This is another thing I have been learning through vision therapy, and which my last assessment demonstrated I am improving on: widening my perspective. I have learned to compensate for my lazy eye by forcing myself to focus really hard on one point. When that happens, only one of my eyes is typically active, which is not ideal. I need to learn how to use both of my eyes, see both the point in space I’m looking at while also being aware of everything around, ahead of, and behind that point, and see the point clearly. I think this is easy for many people, but it’s quite challenging for me.
There is a psychological aspect to this therapy in addition to the physical. I am having to learn to trust my vision at least as much as I trust my other senses, which is surprisingly hard for me. My vision hasn’t been reliable almost my entire life. It’s like asking me to trust a person who hasn’t been reliable, and that’s hard. And this concept of widening my perspective so I can see the whole instead of a single point also seems to have some psychological aspects to it.
I was working hard this morning with the bar screen to not try and read the words for now, but just to keep both eyes active, keep them looking at the overall screen, and try to get both the red and green bars to be transparent. I didn’t get there, and it kind of made me nauseous. What’s happening is my left eye is turning on and off rapidly, and while I don’t perceive much change in my vision while that happens, it shifts focus and distance perception very slightly and very quickly. Think of it like putting on 3D glasses and having the 3D screen do a strobe effect of turning the 3D effects on and off, but probably a bit less dramatic because my brain is struggling to process it.
Which is really the crux of the matter: my brain is getting overwhelmed with the processing. Like any muscle, I can develop and improve this. It has been done before, and I will do it also. But like most exercise, it is hard and takes time.
I have already showed a lot of improvement. In many areas, I went from outside the desired norms to having normal vision and function, so that’s pretty cool. My drawing is a bit better. I noticed a few weeks ago when we were at a park that I’m better able to watch Simon and also appreciate everything around us–I’m seeing the foreground and background of the point at which I’m looking more than I was before.
But I’m also reflecting on what this says about me as a person beyond what’s going on with my vision. The way I absorb letters to construct words, and the way I put together words into a sentence, and the way I combine words and sentences into meaning… I feel like that hints at something about how I perceive and interact with the world. It likely says something about how I approach my work.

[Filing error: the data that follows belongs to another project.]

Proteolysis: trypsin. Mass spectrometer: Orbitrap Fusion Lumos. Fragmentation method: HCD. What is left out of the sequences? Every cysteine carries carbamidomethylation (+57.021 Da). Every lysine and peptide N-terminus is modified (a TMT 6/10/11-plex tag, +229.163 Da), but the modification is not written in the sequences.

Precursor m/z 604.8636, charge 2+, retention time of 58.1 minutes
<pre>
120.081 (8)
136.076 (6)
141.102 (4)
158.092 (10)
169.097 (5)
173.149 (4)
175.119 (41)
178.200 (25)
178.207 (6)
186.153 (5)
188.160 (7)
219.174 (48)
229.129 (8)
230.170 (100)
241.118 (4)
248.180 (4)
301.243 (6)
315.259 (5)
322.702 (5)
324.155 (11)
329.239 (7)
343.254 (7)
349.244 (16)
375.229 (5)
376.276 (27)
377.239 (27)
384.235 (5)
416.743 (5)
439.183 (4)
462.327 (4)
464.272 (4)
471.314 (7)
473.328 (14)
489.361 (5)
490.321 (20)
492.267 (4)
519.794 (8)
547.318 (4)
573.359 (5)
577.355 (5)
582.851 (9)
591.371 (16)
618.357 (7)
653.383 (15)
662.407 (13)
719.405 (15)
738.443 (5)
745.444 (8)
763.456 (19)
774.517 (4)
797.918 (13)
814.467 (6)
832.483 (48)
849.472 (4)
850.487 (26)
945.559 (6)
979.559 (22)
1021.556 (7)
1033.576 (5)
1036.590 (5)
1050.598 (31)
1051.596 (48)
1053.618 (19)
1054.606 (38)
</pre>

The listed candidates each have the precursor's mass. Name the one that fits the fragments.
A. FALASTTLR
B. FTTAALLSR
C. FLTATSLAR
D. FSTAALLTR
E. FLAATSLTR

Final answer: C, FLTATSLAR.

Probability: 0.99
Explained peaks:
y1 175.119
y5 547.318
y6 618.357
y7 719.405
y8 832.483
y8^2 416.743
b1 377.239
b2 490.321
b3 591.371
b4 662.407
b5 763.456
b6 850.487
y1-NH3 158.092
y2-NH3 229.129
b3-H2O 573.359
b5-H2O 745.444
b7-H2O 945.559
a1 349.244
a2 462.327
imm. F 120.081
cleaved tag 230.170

I don’t yet know exactly what it says. This light bulb just started to come on and I wanted to write it down so I could reflect more on it later. But I sense that there’s more to this, and I think understanding it will help me improve both my physical vision and my mental and imaginative vision.
I have been looking forward to October 1 for a while now.
Our second child is due in 5 weeks. That’s crazy exciting, and I want to be ready for it. We’re also about 5 weeks away from the election. That’s exciting in a whole different way.
October 1 is my date this year to make some changes as we prepare for the big changes ahead.
To ensure I have enough energy for a toddler plus a newborn plus helping my wife out, I am going back onto a keto diet. This will also help me hit my second goal weight, which I’ve been putting off pursuing for a while. Rice and ice cream are so good! But a few months of keto will get me to where I want to be.
Starting weight: 198.8 lbs.
Current weight: 198.8 lbs.
Goal weight: 170 lbs.
For those of you who recall my last keto diet, I dropped from 240 lbs. to 190 lbs. I’ve been at 195 +/- 4 since then (around 1.5 years now, I think).
I expect to do this through the end of January, though if I hit my goal weight earlier, and if our sleep schedule is getting back to normal, I may end it early.
With the election approaching, social media is more stressful than ever. We’re planning to vote absentee in-person tomorrow, and I plan to avoid Facebook and Reddit at least through the election and probably until after our baby is born.
I want to be focused on positive things and reserve my energy for my family. If you need to reach me, you can email, text, or call.
As an alternative to Facebook and Reddit, I’ve been reading a lot more. I carry my Kindle around and I’ve been checking out ebooks from the Library. I think this makes me a happier person, and it’s helping balance out other stressful areas of my life.
I also want to record here that we’re making a bit of progress on our outdoor work. Not that I have done anything, but I had a landscape company out today to look at things and start working on estimates, and I have an estimate (but not a bid, yet) for the patio roof. I’m cautiously optimistic that we can have the patio and other hardscaping done by February. We might be able to build the playground before then.
I suspect the patio roof would then be in April or May.
And last but not least, a quick update on work since that was the top subject of my last blog post.
I got pretty down early last week. I’m struggling with burn-out. There’s a lot of pushing a boulder up a hill and trying to balance too many spinning plates, if I can mix my visual metaphors.
So last week I went for a walk and really confronted my challenges, and I asked myself, “What would it look like for things to be better? What do you need to have happen for that?”
I had some ideas, and I started pursuing them. And just a week and a half later, I’m feeling quite a bit better. I can’t express how great it is to work for a company that is generally supportive and invests in its employees. When I say, “To get from here to there, we need to do X,” often the response is, “OK, let’s do it.” I’m not told to just figure it out without X.
For my British colleagues, I don’t think they understand how rare that support is. At many American companies, if I said I was getting burnt out and we need to do X, the take-away would be that I can’t do my job so they probably ought to not promote me ever and potentially sideline or fire me. Adaptavist has a vision and pursues long-term gain. That’s why we succeed.